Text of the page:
The lights are on
Veteran Member - Level 12
One of the most common questions I get as a person who reviews cell phones for a living is, "Which one is your favorite?" Usually when this question comes up, I feel the briefest flash of annoyance. The question is only a little bit annoying, though. The overwhelming majority of people can't be expected to know or even care about the differences between modern smartphones.
Most people see a smartphone and think "Oh, that's cool." They don't see a new phone and think "That phone has the new quad-core Tegra 3 chip! Sweet!"
The average person don't know that there really isn't a single "best" smartphone. Just about every phone out there has its own merits. It's really just a matter of finding the phone which has the merits which you prefer. One of the joys of being a technology journalist is that I get to enjoy the benefits from a whole lot of different phones. Thus, I don't really have favorites.
That's why I have an Android phone and an iPad. Yay for not being a fanboy!
That's why the question of "Which one is your favorite?" annoys me. The person asking the question isn't really asking which is my favorite, they're asking which is the best. And there is no objective best phone for everyone in the world.
There is, however, a "best" phone for your individual needs. That is why I put together this helpful guide of phones. With a new school year coming up, some people will probably be looking to buy a smartphone for college or high school or whatever. Buying can be a little confusing sometimes, so here is a very shortened guide to smartphones this fall.
Android or iPhone?
This is the first big junction in smartphone buying. If you don't recognize the name Android, I would advise buying an iPhone. Android is a type of smartphone, similar to the iPhone. If you see a smartphone that isn't an iPhone, chances are that it's Android. They're also the ones with confusing names like the Galaxy Nexus or HTC Evo 4G LTE.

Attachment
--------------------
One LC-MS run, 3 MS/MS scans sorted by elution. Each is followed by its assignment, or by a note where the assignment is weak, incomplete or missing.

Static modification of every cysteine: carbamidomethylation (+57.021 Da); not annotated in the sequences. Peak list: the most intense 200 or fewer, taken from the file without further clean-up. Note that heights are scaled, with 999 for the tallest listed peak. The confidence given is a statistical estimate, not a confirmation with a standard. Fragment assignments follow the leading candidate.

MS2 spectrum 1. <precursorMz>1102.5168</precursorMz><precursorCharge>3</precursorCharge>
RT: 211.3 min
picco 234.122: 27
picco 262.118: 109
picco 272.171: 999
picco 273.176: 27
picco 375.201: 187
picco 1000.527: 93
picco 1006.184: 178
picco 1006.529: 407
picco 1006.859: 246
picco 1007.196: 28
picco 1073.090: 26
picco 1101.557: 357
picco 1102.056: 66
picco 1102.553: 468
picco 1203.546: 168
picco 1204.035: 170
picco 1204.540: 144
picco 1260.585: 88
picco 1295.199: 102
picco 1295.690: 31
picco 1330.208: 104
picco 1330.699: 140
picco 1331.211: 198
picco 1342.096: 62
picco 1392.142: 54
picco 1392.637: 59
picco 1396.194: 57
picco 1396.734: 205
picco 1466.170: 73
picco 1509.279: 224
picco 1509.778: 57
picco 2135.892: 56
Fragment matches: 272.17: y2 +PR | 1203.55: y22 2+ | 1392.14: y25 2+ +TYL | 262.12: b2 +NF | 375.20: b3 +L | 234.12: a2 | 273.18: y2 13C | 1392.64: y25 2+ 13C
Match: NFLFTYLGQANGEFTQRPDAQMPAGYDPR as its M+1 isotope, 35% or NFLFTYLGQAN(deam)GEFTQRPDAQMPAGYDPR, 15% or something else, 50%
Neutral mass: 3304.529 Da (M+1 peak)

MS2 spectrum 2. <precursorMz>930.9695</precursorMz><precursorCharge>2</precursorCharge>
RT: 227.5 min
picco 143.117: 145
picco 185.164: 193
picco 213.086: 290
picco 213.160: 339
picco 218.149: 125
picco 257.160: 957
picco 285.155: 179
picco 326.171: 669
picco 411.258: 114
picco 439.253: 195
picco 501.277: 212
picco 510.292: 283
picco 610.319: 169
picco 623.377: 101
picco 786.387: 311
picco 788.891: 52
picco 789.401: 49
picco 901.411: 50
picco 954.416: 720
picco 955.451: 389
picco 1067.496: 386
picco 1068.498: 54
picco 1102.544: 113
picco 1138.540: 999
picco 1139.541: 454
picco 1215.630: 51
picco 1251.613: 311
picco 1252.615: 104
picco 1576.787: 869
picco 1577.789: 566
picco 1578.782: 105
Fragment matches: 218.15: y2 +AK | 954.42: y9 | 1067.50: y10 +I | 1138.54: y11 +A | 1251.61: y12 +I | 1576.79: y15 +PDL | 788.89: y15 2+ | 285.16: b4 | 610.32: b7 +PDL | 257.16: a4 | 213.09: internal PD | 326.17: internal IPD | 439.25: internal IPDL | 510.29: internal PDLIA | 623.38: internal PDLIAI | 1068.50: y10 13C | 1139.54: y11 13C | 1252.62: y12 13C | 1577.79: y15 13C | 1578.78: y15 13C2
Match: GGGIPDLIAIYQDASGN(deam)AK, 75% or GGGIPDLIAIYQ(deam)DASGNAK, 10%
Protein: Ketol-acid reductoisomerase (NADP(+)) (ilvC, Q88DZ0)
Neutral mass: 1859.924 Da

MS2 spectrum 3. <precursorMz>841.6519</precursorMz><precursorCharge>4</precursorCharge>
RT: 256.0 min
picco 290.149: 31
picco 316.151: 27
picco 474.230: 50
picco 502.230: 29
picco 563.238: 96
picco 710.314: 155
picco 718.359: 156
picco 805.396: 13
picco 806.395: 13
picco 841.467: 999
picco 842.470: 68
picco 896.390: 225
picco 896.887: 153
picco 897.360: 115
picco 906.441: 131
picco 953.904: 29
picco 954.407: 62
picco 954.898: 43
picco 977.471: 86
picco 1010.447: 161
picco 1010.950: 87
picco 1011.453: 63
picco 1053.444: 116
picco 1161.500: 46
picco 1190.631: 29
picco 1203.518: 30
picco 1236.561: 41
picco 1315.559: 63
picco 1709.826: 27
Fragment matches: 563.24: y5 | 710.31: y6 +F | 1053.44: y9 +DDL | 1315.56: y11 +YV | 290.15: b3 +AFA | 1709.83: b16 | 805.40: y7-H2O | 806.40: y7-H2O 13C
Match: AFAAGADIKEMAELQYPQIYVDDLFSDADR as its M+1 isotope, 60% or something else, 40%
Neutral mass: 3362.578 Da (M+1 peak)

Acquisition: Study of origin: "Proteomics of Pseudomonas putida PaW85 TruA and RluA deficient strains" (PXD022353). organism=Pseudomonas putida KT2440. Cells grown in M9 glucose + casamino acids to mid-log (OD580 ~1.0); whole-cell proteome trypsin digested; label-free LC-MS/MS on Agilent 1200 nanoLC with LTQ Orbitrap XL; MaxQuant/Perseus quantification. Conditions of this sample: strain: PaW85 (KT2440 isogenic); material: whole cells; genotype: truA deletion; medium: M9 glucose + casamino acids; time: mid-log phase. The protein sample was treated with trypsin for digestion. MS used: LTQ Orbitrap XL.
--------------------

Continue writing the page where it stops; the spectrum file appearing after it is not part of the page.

iPhones are a bit more recognizable. They are, in my experience, easier to use. Apple is all about making things simple. If you're the type who is technologically-impaired or would rather not mess around with your phone and have everything "just work," buy an iPhone.
Android, on the other hand, is awesome for hardcore geeks such as myself. If you're willing to roll up your sleeves and do some modifications, an Android phone can be hacked to run much, much faster than an iPhone. Considering most people don't know what a kernel is or why root access matters, the amount of people who care about hacking their Android phone is rather small. Still, the results are pretty sweet.
Truthfully, most people buy Android because it's cheap. These days a low-quality Android phone can be bought for $50 or so, depending on your carrier. Be careful buying these cheap phones, though, as they run very slowly. You can bring their performance up to acceptable levels with some creative hacking... but again, only if you're the type who cares enough to hack it.
Good Phones, as of June 2012
I highly recommend the iPhone 4. It's pretty cheap right now at $100. A single Benjamin is a hell of a deal for a phone with an amazing Retina display, decent processor, and tons of great apps. Side note: don't bother with the iPhone 4S. You're essentially paying another $100 for Siri, and it's not worth it. If you buy an iPhone, get the 4, not the 4S.